Whatever Works

Jeffrey M. Anderson

Woody Allen returning to New York and casting the cynical miscreant Larry David in the lead role in his new film sounds potentially like a nasty throwback to Allen’s angrier films like Deconstructing Harry and Celebrity. But surprisingly, David works like a louder, even more hopelessly neurotic version of the beloved Allen character of the 1970s, and despite the negative tenor of the dialogue, the film itself has a sweet quality. And indeed, Whatever Works echoes nothing less than Manhattan (1979), with its mismatched but truly adoring relationship between an uptight older man and a pretty teenager.

The Details

Whatever Works
Three stars
Larry David, Evan Rachel Wood, Patricia Clarkson, Ed Begley Jr.
Directed by Woody Allen.
Rated PG-13.
Beyond the Weekly
Whatever Works
Rotten Tomatoes: Whatever Works
IMDb: Whatever Works

David plays Boris Yellnikoff, a curmudgeonly genius and nuclear physicist who was once almost up for a Nobel Prize and now teaches chess to “cretins” and “inchworms.” He walks with a lurching limp, the result of a failed suicide attempt. (The movie somehow manages to put the right spin on this joke.) Boris occasionally gets together with friends to discuss the meaninglessness of the world and the morons who inhabit it. One night, a runaway waif, Melodie St. Ann Celestine (Wood, working a darling little Mississippi accent), appears on his doorstep, begging for scraps of food. Before long, the two form an odd, touching relationship, in which he teaches her about things like despair and decay and she listens eagerly. In any lesser comedy, Melodie would eventually reform the uptight sourpuss, but Allen finds a way for happiness to gently prevail without ever betraying Boris’ dark heart.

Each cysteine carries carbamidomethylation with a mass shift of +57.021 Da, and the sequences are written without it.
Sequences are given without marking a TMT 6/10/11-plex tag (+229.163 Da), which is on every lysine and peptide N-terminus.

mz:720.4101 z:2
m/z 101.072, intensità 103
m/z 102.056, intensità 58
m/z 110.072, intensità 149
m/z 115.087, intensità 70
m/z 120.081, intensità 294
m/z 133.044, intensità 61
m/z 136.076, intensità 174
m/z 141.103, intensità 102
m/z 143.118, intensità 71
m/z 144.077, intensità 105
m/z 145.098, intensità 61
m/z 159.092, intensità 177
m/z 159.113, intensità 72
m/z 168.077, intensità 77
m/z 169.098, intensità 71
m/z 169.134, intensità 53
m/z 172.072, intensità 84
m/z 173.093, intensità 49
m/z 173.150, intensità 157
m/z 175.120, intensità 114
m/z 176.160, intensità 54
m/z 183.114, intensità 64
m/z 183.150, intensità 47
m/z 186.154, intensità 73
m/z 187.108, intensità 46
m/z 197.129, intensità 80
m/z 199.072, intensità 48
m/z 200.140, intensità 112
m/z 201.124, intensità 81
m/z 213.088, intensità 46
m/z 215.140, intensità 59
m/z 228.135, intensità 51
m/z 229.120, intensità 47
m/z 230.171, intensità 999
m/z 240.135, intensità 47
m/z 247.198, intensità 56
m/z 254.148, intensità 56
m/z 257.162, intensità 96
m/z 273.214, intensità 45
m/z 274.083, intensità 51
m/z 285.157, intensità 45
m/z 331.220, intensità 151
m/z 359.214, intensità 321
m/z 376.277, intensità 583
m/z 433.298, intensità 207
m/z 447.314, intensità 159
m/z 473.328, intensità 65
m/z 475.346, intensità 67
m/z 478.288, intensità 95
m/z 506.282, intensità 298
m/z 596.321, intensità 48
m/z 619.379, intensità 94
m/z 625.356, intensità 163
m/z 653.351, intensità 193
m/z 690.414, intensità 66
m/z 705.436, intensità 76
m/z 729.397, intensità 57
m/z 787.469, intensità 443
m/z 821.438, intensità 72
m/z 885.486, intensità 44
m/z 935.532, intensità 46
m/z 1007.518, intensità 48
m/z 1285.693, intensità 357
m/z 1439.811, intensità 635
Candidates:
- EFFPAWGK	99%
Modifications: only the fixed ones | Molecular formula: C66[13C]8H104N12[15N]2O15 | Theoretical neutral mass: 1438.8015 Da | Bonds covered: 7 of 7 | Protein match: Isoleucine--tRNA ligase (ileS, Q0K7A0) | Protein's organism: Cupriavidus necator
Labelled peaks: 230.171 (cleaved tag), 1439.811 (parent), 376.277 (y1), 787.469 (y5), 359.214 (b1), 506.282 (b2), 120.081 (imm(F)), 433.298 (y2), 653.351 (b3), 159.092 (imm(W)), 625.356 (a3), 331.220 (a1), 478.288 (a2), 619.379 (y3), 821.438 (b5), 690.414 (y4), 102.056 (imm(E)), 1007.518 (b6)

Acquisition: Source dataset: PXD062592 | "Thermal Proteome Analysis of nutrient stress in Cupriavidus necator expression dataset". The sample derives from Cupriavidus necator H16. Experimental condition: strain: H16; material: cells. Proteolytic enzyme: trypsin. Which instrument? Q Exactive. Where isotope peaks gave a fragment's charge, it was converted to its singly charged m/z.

Boris occasionally narrates, speaking directly to the audience, and Allen has a good time playing with the postmodern silliness of this device. But things get a little too wacky when Melodie’s separated, religious mother (Clarkson) and father (Begley) turn up, and New York brings out untapped sides of their personalities. Then Melodie has a crisis of conscience when she meets a handsome actor (Henry Cavill). Because of this eventual shift in focus away from our crusty main character, Whatever Works finally checks in as minor Allen, especially coming after last year’s great Vicky Cristina Barcelona. But while David is in the driver’s seat, Whatever Works is a very funny blend of bitter and sweet.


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